‘I went into the operation with a 5 per cent chance of losing all movement on the right side and 10 per cent chance of long term weakness on the right.

‘I spent the first eight hours after surgery just focused on getting the right side of my body moving, even just an inch – because I knew if I could just do that my dream of running again one day was in reach.’

Doctors couldn’t say exactly how many tumours were there – because some were just 1mm in size – but they estimate she had between five and eight other cancerous spots. 

Ms Van Zeil before her brain surgery to remove five tumours. Ms Van Zeil said she was ‘in shock’ to be told the news whilst finishing her university degree 

After the brain surgery, Ms Van Zeil spent three weeks learning to walk again 

A team of 40 doctors recommended dual-immunotherapy treatment – two different drugs at the same time to boost the body’s natural defences to fight cancer.

It wasn’t covered by the government, and Ms Van Zeil and her supporters raised AUD$120,000 (£65,000) to cover her treatment.

After the op, she spent three weeks learning to walk, and then a few months learning to run again.

Now her tumours have not grown any more and Ms Van Zeil is now a resilience expert, author, speaker and coach.

She said: ‘Two years post brain surgery my life is completely different.

‘I own my own business as a resilience expert, speaker and coach, where I empower youth and young adults to become more resilient so that when they are faced with challenges in their school, work or home lives they have the skills and tools available to thrive.

‘I believe that too many people are just surviving through life, and having resilience and a deep confidence in yourself to overcome challenges, is the stepping stone to creating a life full of excitement, fulfilment and joy.’ 

Two years after her brain surgery, Ms Van Zeil says her life is ‘completely different’, and she is now a resilience expert, author, speaker and coach. Pictured, trekking in Papua New Guinea

Her campaign saw the treatment added to the Pharmaceutical Benefit Scheme (PBS) – the Australian Government’s subsidised prescription drugs programme.

Ms Van Zeil finished her degree in nutrition last year and this month completed a 60 mile trek in Papua New Guinea – called the Kokoda Track.

‘My first steps on the track marked exactly two years from when I was taking my first steps in the hospital,’ she said.

‘This is a massive milestone for me and stands as proof to myself that cancer can’t stop me from living my dream life, and that I am capable of achieving anything I set my mind to.’ 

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Rapper tries neuroscience experiment to get over her messy breakup

‘I wanted to remove love from my brain’: Rapper tries neuroscience experiment to rewire her neurons with musical chimes after her decade-long messy breakup

  • Dessa, a Minneapolis rapper, was in a year-long relationship with another member of her rap group over 15 years ago, when she was just 21
  • After the initial breakup, the two kept working together, getting together, and splitting up again  
  • For over a decade, Dessa says she’s begin struggling with ‘heartbreak’ 
  • After seeing a TED Talk by neuroscientist Dr Helen Fisher on what love looks like in the brain, Dessa decided wanted to see her own brain – and change it
  • At 36, an fMRI revealed the love centers of Dessa’s brain still lit up when she saw pictures of her ex  – over 15 years after they broke up 
  • She tried neurofeedback therapy, a way of subconsciously re-training the brain
  • After nine sessions, another fMRI did not show the same love neural activity when Dessa saw pictures of her ex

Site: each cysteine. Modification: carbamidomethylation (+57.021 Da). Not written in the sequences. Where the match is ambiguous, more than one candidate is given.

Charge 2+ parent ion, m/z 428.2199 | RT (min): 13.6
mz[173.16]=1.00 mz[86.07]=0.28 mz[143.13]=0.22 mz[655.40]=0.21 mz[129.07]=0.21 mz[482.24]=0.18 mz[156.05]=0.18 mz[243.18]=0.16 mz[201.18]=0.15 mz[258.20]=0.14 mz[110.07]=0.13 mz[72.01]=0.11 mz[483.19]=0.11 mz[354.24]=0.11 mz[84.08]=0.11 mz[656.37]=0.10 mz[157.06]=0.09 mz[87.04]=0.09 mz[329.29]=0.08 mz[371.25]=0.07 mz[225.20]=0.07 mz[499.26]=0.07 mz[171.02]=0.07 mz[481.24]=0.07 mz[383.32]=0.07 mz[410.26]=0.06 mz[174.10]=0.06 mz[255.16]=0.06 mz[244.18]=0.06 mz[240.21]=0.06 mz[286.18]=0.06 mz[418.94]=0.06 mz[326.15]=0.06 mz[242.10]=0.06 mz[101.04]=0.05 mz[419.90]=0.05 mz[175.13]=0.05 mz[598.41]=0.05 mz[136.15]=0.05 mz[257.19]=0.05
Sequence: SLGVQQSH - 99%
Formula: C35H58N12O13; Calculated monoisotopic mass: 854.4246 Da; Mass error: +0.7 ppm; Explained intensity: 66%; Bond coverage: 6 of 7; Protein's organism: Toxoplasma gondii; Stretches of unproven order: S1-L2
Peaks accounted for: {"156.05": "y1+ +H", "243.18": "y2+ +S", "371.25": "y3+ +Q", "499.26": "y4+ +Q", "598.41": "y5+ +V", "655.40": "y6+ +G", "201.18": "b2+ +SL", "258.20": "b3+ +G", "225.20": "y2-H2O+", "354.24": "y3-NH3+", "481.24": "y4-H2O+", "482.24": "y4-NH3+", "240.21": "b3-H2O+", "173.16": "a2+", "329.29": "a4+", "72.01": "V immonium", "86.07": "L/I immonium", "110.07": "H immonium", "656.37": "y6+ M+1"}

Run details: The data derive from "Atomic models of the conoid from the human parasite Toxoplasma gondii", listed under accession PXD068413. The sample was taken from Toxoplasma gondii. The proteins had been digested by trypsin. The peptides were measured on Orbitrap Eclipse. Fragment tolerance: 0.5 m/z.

Minneapolis rapper Dessa’s career started taking off when she was just 21, thanks to a breakup that that inspired so many of her songs. 

But by the time she was 36, and had spent over a decade alternately dating or collaborating with her ex, Dessa was tired having the breakup on her mind.  

So, following in the footsteps of Kate Winslet in Eternal Sunshine Of The Spotless Mind, Dessa sought to ‘take out’ the part of her brain that was dedicated to loving a person she was no longer with. 

In reality, getting past her last relationships would not involve ‘zapping’ memories’ (as in Eternal Sunshine of the Spotless Mind), nor like lobotomizing herself. 

But you really can see the neural signature of being in love in the brain, and you can reprogram that circuit using, in Dessa’s case, a technique called neurofeedback. 

In her new book, My Own Devices, Dessa describes doing exactly that, and how getting hooked up to electrodes, and watching her own brain respond to light flashes, beeps and whistles helped her retrain her brain to stop fixating on love. 

Dessa, 37, is a Minneapolis rapper who has struggled with heartbreak after her relationships with a fellow rapper ended more than 15 years ago. Finally, seeing what love looked like in her brain and undergoing neurofeedback training has helped her break the spell, she says 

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We talk about many of our emotions as being ‘of the heart,’ but really the heart is just a muscle pumping blood through our veins.

It’s the brain that manages our experiences and perceptions of emotions. 

Specifically, love makes its home in the temporal lobe, which spans between the two temples and is key to the way we process sensory information. 

One of its components is the limbic system, which is primarily responsible for emotions, most notably love and fear. The system’s pieces include the hippocampus, hypothalamus, and the amygdala, which acts like the brain’s emotional-processing command center. 

In the cult classic film, Eternal Sunshine of the Spotless Mind, Kate Winslet’s character (left) tries to have her ex (played by Jim Carrrey, right) erased from her memory

Dr Helen Fisher, a biological anthropologist at Rutgers University, breaks down the experience of love in the brain into three parts: lust, attraction and attachment.